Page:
An Iraq war veteran returned home from a personal mission to raise money for military families in need. Troy Yocum spent the last 16 months hiking across the United States. He took off on foot from the Louisville Slugger Museum in April, 2010. Today he finished his last mile back at the museum with a crowd of people supporting him. “What a journey!” Yocum said, “I’ve had a lot of time to think about what I was going to say today.”

Yocum’s journey began when he realized the struggles many of his veteran soldiers faced when returning home. “My good friend lost his job, lost his house, was suicidal. It made me think about all these other families going through the same thing right now with our economy. I’ve walked through states where unemployment for veterans is 30%.”

Yocum’s walk has raised over $500,000 and has helped 60 military families so far.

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Federal money to help complete trail at Bayou Teche National Wildlife Refuge

Posted by on Sep 4, 2011 @ 11:57 am in Hiking News | 0 comments

The Friends of Bayou Teche National Wildlife Refuge will use a $5,000 grant from the National Fish and Wildlife Foundation to build and improve the Palmetto Trail. The group in Franklin, La. leveraged its funds and volunteer labor to compete for the NFWF grant, according to a press release.

The hiking trail, located on Janet E. Road just off of U.S. 90 near Franklin, on the Bayou Teche National Wildlife Refuge is about 2.5 miles long. It was once an oilfield location that was returned to the wild in the 1950s.

The trail was started about two years ago, with help from volunteers and the Louisiana Hiking Club. Those involved hoped to obtain additional funding for the trail’s completion. The Friends of the Refuge worked for the past six months in efforts to get the grant.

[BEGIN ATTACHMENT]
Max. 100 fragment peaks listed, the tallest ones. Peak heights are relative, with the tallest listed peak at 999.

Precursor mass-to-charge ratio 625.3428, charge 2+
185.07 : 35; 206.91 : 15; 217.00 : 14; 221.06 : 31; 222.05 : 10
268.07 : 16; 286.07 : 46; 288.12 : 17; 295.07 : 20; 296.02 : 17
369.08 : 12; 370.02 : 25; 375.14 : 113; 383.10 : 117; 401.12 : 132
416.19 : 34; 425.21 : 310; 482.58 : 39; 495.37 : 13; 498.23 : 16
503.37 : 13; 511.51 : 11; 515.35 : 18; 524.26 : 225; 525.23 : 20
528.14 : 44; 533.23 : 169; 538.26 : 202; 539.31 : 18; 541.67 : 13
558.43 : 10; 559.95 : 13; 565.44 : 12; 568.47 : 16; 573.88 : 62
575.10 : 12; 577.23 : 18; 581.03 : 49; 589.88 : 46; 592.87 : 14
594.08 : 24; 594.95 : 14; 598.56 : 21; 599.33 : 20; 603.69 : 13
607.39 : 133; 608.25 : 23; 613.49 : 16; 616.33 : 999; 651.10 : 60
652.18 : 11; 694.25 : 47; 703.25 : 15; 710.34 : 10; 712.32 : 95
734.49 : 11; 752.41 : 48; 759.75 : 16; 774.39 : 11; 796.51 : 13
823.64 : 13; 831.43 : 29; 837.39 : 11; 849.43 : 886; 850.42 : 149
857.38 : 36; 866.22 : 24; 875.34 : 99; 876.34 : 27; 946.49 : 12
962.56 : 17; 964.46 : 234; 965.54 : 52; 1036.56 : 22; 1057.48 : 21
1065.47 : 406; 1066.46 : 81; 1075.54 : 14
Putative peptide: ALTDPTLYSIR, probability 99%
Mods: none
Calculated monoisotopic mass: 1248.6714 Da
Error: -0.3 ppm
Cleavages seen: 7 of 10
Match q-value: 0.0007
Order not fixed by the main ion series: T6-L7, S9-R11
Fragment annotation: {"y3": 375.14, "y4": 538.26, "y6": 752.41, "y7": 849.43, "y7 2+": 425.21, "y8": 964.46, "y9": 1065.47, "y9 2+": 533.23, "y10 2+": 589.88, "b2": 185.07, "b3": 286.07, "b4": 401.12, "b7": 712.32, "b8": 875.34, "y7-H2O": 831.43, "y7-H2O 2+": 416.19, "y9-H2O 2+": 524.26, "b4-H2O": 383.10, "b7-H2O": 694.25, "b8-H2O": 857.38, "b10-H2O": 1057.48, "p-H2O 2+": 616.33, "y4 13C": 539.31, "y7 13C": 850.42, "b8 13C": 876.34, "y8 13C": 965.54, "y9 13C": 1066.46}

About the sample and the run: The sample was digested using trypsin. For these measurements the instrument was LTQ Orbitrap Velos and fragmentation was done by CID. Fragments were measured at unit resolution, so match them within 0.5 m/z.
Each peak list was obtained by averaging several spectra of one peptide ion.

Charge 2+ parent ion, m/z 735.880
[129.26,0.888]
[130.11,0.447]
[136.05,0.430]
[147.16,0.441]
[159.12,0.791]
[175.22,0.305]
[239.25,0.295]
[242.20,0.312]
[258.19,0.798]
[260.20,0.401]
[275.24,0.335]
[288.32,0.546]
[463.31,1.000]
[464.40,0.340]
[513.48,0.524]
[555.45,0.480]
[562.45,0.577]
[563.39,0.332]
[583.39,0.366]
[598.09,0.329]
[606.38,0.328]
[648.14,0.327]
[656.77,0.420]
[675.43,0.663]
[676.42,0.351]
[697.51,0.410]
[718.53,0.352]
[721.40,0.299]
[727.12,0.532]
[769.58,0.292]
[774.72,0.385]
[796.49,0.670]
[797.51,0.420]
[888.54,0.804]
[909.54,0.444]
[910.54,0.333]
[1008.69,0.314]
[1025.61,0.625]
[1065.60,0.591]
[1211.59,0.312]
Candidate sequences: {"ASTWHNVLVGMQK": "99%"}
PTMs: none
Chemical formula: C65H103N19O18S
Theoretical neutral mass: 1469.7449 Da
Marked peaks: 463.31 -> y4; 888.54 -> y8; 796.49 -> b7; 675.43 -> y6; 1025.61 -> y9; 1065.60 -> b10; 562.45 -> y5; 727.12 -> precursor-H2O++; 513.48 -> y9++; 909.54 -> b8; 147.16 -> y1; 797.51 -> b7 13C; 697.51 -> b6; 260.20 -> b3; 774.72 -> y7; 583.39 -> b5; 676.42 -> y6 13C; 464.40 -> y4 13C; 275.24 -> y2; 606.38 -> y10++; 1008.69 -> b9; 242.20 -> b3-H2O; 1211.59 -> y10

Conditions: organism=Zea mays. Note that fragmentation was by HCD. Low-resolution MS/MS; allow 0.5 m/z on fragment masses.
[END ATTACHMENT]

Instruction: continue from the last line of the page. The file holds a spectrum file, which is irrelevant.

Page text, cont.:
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A Great Escape To Some Local Hiking Trails For Labor Day Weekend and Beyond

Posted by on Sep 3, 2011 @ 8:55 am in Hiking News | 0 comments

Family outings can be a great escape from the norm, and an escape from cleaning and other entrapments at home, like the television and computer. The Audobon Society has a great way to inspire kids and their families to get out into nature.

They created a passport booklet which lists several trails that families can enjoy in Rhode Island. If the kids hike at least six of the ten trails indicated in the passport, they can get a prize. Hike all the trails and they can get additional prizes. Passports can be picked up for free at the Audobon Society or printed from their website.

While getting the prize would be great, it is the journey that is the real prize. The Audobon helps introduce families to trails they may not be aware of. In addition to enjoying the trails, kids can also have fun being detectives. They are encouraged to look for a location on each trail that has a “rubbing.” The passport has directions for finding these rubbings on each trail.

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Six-mile hike to Wildcat Falls includes steep climbs

Posted by on Sep 1, 2011 @ 5:25 pm in Hiking News | 0 comments

The Tail of the Dragon, that world-famous, 11-mile stretch of U.S. Highway 129 with 318 curves — may be a motorcyclist’s dream, but it’s no fun if you’re sitting in the passenger seat of a car.

One of the best reasons to brave this stomach-churning stretch of road is the Joyce Kilmer-Slickrock Wilderness Area. Of the wilderness area’s 17,394 acres, 13,562 acres are located in North Carolina’s Nantahala National Forest, while the rest — approximately 3,832 acres — lie just across the Tennessee line in the Cherokee National Forest.

Slickrock Creek cuts through the heart of the Joyce Kilmer-Slickrock Wilderness, and it’s here, deep in the wilderness area, that you’ll find a series of ledges known collectively as Wildcat Falls.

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Top spots for hiking in Hong Kong

Posted by on Aug 31, 2011 @ 8:26 pm in Hiking News | 0 comments

Hiking in Hong Kong is possibly the city’s most popular hidden activity.

Tourism campaigns for Hong Kong rarely champion its hiking trails and yet 300 kilometers of designated trails, varying in length and difficulty, traverse the territory and many locals hike religiously.